It was in this climate of mass disaffection with a do-nothing government that Kukoi emerged, and after which Fafa M’bai, then Attorney General, shepherded the Evaluation of Assets and Prevention of Corrupt Practices Bill which became an Act of Parliament in 1982. As if the PPP learnt nothing from the tremendous sympathy for Kukoi, it went back to business as usual and in the process created a new free zone for unbridled corruption. Fafa M’bai was hounded out of office and the PPP’s corruption empire remerged stronger than ever before. No surprise then that the meritless partying was abruptly ended in 1994.

Recalling 30 July 1981, the “little boy that speaks toubab”, aka Bakari, to his grandpa Lang Mariama, now a much older, sober, and reflective commentator on Gambian public affairs, contends:

… Since his re-emergence, I have observed Kukoi – his postings, his reaction to
questions, insults, condemnation, criticism, taunts, or non-reaction to them. Kukoi
will forever be one of the most controversial figures in Gambian history. In the eyes
of many, he is a criminal, a murderer, and a coward, and will always be one. My own
opinion of Kukoi is kinder.

First, I find it heartening that Kukoi has shunned Yaya Jammeh and his open ethnic
baiting politics. Anyone with eyes to see, or a heart to accept the truth knows the fastest
way to progress in Gambia today is to jump on to Yaya Jammeh’s anti-Mandinka
bandwagon. Countless people have been, and continue to be, rewarded handsomely
for no other reason than the fact that they’re playing that dirty game…. And If  Kukoi
were your average Gambian, he’d be by Jammeh’s side now pounding his chest for
being “vindicated,” or “celebrating our time to enjoy,” as they “move the country
forward.” No matter what one thinks of him, this is commendable.

Also, I believe Kukoi, as misguided and naïve as he was (remember his appeal
to Libya, Cuba, and Guinea Bissau to send him help ON RADIO GAMBIA
when the Senegalese army started parachuting in,) had his heart in the right place.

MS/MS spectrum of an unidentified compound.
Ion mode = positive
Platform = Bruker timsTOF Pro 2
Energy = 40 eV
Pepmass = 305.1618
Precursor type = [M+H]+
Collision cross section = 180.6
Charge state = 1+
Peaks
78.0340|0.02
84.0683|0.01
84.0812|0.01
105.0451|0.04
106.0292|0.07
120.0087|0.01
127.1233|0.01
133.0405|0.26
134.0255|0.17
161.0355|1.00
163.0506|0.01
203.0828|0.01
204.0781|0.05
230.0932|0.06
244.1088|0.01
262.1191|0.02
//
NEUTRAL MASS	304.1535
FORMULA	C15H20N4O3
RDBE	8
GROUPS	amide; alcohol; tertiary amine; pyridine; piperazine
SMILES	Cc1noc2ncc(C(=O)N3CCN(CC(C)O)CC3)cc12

He was a young man in too much of a hurry to right what was obviously wrong with
Jawara’s governance style. Like I stated before, Jawara is a very decent man –
intelligent, honest and upright at the personal level. But as government leader, he was
simply too ineffective, too square for our round hole, to put it mildly. Jawara did not
seem to understand that it wasn’t enough  for him to merely do his own primary job,
which he did well to the letter. The problem was, it was also his job to watch his
underlings, and to bring down the hammer where they’re found errant. In this,
he failed miserably. Jawara simply couldn’t put his feet down to do what needs done
to stop the shameless plunder of our common weal by his appointees.

And truth be told, the anger and frustration that propelled Kukoi into taking up arms
was very widespread among the youth in 1981. So, Kukoi was not an exception.
In fact, it was those same sentiments that Yaya Jammeh was to tap into in 1994.
Kukoi had simply beat like-minded others to the punch… (July 30th, 1981, by Saul
Saidykhan, and published by Maaafanta in July 2012)

Without question, Saul Saidykhan is right. Former Attorney General M L Saho was right, and the Parliamentarian who called for “hand amputation” was also right about corruption. So too was the Parliamentary Secretary who called for the “firing squad” as a way of dealing with corruption by public officials in Sir Dawda’s Gambia!

As for the alleged trauma of Papa Faal’s immediate family, there is no compelling evidence to suggest anyone was particularly committed to harming them. The melodramatic narrative around the so-called refuge and capture at Busuranding sounds somewhat removed from reality considering the author’s tender age at the time, and his Hollywood-style recollection of events. Notwithstanding all that allegedly occurred, no one was hurt, and without credible explanation, the family were effectively placed in protective custody with Pa Sanjally Bojang at Kembujeh (see generally pp137- 151).

A similar incredulity surrounds the State House fire fight scene considering no member of Sir Dawda’s family was hurt despite the utter intensity of the gun fight that allegedly took place at “number one Marina Parade”. After an incredible gun fight lasting some twenty minutes, “… Kukoi and his rebels were sure they had killed everyone in the compound. They left reassured that their mission was accomplished….” (see generally pp 70-74). Similarly, the nature of the fight at “Sankung’s compound”, at Brikama, between the intervening Senegalese soldiers, and the rebels, is difficult to comprehend. “The Senegalese forces directed their unrelenting fury towards Sankung’s compound and almost turned the place into smithereens. The fighting was so intense and severe that bullets were riddling the house…” (p 122) And not a soul hurt?